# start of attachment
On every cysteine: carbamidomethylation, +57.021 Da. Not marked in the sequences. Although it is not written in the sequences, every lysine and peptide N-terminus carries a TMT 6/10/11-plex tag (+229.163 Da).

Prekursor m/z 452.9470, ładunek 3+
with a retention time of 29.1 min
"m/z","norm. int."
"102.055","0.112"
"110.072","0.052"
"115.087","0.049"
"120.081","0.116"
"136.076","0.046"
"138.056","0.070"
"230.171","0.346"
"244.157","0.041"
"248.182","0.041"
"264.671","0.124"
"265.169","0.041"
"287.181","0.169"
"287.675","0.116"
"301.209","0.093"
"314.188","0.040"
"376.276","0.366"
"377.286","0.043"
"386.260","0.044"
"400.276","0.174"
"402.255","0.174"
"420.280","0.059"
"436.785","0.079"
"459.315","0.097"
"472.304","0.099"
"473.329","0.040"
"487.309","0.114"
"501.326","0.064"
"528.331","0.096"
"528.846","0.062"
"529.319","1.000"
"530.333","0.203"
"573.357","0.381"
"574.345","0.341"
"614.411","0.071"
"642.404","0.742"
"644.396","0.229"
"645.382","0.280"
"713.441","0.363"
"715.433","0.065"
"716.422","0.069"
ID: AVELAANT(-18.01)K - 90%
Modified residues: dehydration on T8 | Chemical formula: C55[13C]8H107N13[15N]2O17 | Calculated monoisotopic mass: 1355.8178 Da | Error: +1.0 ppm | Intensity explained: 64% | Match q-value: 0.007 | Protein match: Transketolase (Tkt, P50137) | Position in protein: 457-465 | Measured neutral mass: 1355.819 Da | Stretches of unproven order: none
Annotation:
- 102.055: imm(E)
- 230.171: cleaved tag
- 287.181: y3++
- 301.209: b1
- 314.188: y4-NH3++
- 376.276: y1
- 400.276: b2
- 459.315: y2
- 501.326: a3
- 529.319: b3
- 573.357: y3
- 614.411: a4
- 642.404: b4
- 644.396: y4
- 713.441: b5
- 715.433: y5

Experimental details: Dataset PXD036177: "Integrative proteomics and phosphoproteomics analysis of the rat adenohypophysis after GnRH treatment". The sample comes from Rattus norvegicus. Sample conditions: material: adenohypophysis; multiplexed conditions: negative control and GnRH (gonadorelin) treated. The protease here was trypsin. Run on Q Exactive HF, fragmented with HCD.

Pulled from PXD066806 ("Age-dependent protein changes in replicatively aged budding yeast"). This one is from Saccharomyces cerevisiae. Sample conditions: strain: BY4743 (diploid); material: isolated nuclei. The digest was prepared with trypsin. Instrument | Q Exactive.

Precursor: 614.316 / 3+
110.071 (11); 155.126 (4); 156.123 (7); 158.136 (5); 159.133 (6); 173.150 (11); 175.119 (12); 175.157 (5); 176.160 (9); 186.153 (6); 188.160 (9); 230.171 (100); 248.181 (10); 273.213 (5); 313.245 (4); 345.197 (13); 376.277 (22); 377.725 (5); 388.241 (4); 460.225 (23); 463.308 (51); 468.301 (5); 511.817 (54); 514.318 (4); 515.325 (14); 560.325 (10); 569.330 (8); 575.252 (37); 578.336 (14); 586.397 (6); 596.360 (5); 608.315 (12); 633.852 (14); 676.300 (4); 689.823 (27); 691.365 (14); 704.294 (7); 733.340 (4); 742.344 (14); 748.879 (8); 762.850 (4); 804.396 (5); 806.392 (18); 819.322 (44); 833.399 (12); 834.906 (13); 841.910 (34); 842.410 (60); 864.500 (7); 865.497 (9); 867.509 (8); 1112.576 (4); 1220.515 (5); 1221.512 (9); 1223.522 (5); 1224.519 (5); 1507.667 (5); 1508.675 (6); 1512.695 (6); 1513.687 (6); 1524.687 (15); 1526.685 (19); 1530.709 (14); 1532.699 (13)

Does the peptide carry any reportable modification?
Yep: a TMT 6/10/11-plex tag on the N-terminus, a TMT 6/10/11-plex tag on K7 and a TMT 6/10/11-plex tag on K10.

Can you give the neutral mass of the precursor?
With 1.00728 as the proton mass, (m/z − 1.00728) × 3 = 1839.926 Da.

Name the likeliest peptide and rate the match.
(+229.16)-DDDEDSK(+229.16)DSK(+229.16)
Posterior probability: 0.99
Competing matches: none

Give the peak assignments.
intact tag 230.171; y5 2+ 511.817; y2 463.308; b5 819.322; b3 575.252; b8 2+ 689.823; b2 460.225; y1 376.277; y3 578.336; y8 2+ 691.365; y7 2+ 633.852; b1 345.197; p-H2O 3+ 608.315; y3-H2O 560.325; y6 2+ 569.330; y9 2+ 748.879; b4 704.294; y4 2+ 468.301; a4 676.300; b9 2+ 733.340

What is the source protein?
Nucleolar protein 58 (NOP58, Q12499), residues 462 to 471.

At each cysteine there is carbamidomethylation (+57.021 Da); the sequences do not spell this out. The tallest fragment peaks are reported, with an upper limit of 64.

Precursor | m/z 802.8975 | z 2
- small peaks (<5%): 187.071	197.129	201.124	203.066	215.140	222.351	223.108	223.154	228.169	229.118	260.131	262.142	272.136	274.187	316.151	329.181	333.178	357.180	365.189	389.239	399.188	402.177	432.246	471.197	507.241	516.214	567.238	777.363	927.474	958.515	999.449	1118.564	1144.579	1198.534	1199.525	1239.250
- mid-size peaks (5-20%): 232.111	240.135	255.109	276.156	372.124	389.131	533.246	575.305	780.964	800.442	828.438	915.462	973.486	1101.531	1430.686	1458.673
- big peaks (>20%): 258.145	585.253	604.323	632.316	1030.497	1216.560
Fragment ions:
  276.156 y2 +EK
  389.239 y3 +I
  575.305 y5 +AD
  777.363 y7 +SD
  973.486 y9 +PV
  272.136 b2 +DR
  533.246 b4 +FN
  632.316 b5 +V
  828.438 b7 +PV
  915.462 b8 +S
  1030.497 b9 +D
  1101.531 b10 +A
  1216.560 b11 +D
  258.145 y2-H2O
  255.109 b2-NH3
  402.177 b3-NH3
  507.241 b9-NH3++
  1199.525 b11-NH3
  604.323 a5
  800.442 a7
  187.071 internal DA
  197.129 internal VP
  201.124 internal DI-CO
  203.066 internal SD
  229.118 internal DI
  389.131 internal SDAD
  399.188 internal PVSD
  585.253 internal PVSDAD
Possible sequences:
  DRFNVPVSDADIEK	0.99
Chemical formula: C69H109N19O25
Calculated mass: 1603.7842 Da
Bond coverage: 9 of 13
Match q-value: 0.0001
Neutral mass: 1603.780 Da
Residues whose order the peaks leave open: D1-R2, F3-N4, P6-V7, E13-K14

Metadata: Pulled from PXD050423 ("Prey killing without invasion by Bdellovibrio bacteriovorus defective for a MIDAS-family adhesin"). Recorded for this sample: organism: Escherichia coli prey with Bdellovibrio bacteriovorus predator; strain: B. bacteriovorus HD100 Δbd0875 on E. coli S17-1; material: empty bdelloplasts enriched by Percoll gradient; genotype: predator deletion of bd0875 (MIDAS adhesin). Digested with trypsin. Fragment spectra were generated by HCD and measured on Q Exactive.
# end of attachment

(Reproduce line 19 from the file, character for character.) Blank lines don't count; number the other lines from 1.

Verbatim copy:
"314.188","0.040"